Too few women are enrolled in drug clinical trials in Europe, and those who do take part are unprotected because of European Medicines Agency (EMEA) policy, Spanish public health researchers have claimed.
While the EMEA has agreed that certain factors which influence a drug’s effect “may be important when considering potential differences in response between men and women” and that “gender-specific influences” can have significant roles in drug effects, it does not believe that separate guidelines are needed for women, say researchers Maria Teresa Ruiz Cantero and Maria Angeles Pardo, who add that it is “worrisome” that the agency has not provided evidence for this decision.
Moreover, the EMEA is aware that fewer women participate in the early stages of clinical trials - when the new drug’s safety, side effects and safe dosage range are determined - but it does not consider this inadequate representation to be relevant, the researchers add. However, “when women are excluded, any specific dosing requirements for them will remain undiscovered until much later in the drug development process, if ever,” they warn.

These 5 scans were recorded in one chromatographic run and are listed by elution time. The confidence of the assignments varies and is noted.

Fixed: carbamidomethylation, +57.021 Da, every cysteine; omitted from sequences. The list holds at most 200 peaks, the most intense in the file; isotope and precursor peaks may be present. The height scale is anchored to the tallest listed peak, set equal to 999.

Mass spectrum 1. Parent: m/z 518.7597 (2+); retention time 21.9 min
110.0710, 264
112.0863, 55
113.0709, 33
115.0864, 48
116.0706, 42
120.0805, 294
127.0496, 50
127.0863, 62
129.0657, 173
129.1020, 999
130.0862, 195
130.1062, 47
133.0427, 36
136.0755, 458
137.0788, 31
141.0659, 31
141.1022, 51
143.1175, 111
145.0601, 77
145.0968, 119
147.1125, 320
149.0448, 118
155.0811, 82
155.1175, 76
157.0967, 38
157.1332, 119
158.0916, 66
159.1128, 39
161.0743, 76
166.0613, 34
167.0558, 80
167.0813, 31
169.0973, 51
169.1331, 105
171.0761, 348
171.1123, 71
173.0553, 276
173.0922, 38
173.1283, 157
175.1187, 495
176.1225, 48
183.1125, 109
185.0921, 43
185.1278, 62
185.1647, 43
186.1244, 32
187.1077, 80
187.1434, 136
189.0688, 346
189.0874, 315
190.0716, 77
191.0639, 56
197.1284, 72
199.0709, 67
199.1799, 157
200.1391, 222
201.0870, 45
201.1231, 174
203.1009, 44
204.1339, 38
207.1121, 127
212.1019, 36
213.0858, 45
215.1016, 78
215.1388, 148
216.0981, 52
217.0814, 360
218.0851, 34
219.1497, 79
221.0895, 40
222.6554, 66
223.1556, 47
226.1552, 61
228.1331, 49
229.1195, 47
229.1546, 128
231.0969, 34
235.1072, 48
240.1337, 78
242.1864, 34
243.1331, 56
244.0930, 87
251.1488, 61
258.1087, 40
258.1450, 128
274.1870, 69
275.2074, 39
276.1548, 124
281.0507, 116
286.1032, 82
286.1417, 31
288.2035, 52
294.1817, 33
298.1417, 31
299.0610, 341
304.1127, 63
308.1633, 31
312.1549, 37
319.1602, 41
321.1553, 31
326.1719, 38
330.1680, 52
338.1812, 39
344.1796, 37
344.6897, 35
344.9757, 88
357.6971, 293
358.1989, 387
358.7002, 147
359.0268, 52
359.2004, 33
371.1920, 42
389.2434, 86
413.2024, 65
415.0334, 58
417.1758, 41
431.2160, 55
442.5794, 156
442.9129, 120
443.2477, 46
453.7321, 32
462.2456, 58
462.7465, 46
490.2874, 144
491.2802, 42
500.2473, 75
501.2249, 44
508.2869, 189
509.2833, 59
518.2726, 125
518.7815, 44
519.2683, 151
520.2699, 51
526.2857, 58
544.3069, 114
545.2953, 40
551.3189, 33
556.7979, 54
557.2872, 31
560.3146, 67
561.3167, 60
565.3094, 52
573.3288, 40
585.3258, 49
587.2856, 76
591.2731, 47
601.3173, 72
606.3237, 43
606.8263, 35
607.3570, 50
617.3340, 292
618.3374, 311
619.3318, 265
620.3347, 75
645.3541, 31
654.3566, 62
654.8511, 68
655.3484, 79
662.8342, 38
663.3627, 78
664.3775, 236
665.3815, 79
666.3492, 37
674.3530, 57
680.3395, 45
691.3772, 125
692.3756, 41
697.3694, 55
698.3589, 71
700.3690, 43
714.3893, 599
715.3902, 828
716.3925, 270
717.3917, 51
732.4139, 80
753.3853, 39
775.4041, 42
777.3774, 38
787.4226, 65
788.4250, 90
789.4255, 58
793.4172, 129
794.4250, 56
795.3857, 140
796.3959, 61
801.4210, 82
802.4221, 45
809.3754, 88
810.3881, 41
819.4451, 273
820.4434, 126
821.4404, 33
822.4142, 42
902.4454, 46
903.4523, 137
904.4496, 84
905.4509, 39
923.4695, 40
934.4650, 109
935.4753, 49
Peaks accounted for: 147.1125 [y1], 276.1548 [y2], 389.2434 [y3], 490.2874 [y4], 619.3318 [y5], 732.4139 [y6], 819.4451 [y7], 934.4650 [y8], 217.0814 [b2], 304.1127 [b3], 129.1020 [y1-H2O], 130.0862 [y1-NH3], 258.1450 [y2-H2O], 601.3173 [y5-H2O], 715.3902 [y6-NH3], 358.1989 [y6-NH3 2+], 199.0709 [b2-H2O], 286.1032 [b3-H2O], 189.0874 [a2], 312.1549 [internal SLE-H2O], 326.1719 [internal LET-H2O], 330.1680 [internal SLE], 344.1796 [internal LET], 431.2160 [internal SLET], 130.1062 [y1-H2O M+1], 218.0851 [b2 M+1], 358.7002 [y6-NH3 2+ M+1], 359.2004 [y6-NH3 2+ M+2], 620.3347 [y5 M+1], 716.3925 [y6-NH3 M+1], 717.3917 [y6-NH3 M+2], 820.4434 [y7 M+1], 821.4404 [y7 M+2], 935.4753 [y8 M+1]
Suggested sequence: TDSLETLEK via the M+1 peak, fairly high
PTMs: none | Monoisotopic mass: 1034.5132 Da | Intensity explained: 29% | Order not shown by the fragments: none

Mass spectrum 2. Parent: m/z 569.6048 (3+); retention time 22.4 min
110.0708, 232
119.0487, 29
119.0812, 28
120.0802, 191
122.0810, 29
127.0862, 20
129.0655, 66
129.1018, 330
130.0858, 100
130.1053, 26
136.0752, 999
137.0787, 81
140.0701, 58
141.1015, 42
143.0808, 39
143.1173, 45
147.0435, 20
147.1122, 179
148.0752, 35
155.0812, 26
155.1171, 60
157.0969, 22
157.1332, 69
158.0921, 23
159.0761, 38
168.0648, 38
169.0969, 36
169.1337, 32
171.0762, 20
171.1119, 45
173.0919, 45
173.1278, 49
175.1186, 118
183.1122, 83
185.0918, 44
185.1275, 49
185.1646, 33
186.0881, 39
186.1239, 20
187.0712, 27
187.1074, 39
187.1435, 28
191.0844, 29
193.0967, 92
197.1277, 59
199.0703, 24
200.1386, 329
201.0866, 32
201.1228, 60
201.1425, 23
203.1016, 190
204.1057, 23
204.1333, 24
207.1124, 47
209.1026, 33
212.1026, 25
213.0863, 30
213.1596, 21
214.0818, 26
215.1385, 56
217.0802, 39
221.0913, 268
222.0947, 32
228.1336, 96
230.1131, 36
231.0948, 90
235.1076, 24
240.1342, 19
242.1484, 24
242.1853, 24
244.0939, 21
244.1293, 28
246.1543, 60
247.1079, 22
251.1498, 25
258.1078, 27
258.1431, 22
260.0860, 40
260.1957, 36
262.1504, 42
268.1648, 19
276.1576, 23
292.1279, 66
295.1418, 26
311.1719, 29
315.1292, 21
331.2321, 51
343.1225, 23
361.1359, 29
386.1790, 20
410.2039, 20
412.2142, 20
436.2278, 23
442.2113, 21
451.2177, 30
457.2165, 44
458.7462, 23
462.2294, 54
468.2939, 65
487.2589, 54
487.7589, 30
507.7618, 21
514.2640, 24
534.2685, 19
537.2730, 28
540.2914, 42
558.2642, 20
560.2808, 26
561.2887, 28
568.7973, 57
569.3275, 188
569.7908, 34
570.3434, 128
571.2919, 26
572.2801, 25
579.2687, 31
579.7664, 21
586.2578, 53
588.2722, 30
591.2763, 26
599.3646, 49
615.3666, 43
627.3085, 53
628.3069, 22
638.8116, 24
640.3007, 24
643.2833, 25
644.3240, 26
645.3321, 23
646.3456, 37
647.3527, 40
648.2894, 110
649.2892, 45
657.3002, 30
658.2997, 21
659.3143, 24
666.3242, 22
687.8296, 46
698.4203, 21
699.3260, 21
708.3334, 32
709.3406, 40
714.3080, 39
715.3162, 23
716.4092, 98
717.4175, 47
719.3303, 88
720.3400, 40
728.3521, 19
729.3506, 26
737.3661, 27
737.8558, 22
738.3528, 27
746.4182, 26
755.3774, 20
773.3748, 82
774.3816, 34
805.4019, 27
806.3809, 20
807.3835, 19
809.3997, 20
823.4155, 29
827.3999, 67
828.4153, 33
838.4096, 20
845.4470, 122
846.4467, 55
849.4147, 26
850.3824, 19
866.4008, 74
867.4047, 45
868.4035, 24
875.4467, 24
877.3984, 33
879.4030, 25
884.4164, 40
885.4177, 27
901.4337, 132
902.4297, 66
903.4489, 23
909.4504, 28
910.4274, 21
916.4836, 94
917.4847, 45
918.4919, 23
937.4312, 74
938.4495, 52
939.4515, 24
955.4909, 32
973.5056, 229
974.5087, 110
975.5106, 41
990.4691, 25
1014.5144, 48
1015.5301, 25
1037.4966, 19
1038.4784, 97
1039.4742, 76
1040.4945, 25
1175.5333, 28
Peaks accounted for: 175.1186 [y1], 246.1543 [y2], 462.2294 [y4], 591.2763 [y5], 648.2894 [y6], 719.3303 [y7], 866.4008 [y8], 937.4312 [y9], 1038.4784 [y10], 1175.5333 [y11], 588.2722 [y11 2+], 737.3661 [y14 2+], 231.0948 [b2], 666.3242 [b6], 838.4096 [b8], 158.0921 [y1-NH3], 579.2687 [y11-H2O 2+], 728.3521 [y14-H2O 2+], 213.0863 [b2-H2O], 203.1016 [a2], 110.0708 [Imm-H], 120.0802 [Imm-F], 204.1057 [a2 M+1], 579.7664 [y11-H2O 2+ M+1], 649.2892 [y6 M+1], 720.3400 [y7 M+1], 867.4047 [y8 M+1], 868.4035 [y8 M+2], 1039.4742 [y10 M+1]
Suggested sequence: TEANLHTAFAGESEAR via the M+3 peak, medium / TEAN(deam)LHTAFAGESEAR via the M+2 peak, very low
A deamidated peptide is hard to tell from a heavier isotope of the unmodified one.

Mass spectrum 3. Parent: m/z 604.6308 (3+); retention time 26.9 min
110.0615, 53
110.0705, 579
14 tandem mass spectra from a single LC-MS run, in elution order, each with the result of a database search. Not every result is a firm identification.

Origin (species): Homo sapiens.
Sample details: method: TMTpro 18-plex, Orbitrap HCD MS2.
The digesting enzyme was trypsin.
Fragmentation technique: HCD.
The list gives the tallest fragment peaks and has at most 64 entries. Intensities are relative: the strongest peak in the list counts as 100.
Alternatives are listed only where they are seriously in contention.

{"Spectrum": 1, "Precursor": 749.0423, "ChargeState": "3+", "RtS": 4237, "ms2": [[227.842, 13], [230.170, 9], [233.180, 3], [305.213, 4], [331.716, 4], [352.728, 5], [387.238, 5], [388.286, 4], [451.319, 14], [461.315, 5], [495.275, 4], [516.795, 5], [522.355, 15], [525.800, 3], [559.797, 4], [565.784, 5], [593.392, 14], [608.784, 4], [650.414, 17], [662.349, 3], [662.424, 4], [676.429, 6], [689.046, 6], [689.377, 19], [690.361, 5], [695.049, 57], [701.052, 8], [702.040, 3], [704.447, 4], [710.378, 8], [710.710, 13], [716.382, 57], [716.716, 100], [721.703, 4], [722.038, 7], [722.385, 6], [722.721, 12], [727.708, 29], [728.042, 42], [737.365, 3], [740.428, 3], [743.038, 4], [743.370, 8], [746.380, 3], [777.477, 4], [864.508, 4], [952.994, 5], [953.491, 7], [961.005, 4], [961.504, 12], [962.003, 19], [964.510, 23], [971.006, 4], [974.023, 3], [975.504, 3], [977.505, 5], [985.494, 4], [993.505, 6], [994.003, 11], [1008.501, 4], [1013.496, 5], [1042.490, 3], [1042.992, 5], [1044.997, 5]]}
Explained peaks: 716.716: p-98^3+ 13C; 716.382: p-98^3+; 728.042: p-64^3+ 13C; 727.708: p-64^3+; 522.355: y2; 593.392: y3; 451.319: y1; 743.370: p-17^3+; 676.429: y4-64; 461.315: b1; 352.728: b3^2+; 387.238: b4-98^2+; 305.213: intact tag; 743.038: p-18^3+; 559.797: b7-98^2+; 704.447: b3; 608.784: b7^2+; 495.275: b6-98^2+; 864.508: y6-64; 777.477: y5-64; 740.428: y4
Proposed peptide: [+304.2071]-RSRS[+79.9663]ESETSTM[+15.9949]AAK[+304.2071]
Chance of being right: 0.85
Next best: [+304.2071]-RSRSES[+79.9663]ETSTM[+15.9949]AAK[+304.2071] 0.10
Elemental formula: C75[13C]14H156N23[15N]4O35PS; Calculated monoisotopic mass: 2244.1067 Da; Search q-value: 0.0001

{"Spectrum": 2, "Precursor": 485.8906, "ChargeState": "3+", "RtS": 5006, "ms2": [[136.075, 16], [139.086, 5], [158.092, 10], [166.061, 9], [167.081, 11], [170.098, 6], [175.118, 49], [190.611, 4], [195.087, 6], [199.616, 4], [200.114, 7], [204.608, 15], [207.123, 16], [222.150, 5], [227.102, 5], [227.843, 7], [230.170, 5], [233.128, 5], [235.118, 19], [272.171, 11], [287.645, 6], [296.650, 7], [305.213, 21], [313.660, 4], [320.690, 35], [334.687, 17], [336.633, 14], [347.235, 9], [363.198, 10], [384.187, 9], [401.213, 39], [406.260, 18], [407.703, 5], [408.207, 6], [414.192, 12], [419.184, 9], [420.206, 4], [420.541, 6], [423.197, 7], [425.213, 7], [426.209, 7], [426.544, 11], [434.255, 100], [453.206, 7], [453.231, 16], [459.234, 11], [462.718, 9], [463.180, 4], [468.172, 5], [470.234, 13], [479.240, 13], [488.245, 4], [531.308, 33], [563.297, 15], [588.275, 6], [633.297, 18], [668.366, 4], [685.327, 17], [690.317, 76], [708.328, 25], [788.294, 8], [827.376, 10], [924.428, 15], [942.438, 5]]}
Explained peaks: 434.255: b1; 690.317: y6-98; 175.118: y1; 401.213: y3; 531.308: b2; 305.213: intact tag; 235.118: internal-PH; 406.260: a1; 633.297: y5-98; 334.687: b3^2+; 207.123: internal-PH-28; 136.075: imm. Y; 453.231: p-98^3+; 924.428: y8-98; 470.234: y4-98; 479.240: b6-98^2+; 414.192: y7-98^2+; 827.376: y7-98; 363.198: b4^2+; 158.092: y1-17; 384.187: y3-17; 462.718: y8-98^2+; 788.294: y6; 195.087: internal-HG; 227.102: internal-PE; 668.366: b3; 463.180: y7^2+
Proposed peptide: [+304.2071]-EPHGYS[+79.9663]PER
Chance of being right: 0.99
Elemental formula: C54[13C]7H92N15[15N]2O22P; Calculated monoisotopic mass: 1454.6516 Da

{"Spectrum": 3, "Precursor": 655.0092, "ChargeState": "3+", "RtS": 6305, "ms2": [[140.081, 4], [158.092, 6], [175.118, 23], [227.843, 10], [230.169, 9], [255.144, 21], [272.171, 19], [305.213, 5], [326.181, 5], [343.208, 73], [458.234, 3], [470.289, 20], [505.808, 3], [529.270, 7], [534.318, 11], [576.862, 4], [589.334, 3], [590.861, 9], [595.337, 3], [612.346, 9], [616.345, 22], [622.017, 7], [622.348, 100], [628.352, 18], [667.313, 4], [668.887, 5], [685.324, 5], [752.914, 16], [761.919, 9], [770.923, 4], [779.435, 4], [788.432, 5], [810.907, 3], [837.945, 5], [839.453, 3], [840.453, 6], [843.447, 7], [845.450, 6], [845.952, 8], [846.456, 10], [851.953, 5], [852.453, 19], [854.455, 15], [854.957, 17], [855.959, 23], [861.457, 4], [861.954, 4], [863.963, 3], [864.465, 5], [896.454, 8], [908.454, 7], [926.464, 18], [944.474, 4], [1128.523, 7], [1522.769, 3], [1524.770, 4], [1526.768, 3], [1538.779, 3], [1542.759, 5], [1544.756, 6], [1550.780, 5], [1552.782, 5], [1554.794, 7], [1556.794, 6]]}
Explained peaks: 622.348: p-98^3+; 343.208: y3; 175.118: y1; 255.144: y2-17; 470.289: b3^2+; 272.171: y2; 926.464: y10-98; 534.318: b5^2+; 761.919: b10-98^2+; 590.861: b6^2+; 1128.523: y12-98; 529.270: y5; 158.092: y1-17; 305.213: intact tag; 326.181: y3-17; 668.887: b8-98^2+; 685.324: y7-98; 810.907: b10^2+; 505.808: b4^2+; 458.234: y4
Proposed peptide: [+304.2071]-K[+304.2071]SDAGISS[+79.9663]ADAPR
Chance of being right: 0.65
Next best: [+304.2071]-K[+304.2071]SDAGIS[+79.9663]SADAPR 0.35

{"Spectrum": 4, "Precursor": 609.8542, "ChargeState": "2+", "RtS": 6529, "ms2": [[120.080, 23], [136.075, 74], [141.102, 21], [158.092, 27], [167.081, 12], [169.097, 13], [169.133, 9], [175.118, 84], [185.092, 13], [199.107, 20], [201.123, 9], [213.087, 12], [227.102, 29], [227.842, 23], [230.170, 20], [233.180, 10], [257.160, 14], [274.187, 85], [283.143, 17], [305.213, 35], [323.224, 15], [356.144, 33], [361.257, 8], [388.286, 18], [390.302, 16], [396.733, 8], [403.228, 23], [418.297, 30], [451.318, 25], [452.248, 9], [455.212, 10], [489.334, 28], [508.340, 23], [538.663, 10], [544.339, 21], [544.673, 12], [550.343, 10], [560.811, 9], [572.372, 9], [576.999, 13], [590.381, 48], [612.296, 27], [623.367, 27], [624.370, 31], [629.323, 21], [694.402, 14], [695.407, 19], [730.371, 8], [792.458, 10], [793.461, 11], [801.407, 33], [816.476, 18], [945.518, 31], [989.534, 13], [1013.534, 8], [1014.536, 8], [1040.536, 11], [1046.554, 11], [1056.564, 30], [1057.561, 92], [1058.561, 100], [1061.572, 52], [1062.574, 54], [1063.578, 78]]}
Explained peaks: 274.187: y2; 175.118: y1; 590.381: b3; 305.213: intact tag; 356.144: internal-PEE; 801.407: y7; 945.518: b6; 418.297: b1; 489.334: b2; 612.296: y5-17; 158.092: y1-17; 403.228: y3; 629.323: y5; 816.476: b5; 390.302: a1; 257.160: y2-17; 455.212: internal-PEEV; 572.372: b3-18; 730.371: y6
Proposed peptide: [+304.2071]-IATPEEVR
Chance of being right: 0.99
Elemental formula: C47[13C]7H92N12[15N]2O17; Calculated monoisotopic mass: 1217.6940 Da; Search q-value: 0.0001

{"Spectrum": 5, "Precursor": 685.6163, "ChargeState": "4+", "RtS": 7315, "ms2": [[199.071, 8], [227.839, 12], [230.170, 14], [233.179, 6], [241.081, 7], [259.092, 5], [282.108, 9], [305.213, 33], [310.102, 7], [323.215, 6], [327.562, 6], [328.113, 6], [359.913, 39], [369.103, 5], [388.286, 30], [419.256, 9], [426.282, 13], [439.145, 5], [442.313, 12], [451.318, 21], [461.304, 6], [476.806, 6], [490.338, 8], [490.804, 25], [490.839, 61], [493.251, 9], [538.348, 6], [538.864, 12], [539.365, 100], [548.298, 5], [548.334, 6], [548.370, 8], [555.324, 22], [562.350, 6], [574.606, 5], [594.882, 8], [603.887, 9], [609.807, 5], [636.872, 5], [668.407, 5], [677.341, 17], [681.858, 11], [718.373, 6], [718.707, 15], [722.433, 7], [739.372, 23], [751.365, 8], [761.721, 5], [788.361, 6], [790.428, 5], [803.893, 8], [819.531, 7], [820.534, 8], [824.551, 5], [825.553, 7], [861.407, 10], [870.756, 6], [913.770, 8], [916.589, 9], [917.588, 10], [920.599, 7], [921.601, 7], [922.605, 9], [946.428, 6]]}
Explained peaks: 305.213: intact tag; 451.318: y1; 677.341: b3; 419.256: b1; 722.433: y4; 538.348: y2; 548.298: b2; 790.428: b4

For example, just 14.43% of adults taking part in a total of 117 trials for HIV treatments during 1990-2002 were female, even though the percentage of women living with HIV/AIDS in western Europe in 2002 was 25%, and 49% worldwide.
And, while 74% of people taking part in the clinical trials done with Merck & Co’s arthritis drug Vioxx were women, 80% of the trials did not describe efficacy results by sex - just one reported side effects by sex. 60% and 88.9% of the trials, respectively, did not specify the influence of oral contraceptives or oestrogen treatments, and just 50% considered pregnancy as an exclusion criterion.
The study calls on Europe to follow the example of the USA, where the inclusion of women in clinical research was recommended as far back as 1986. Obstacles to getting more women into trials include costs but, to avoid future problems, the EMEA needs to use its regulatory clout to ensure that drugs are safe and effective for the women who will eventually use them, the researchers conclude.
This paper is published in the Journal of Epidemiology and Community Health (2006: 60: 911-13).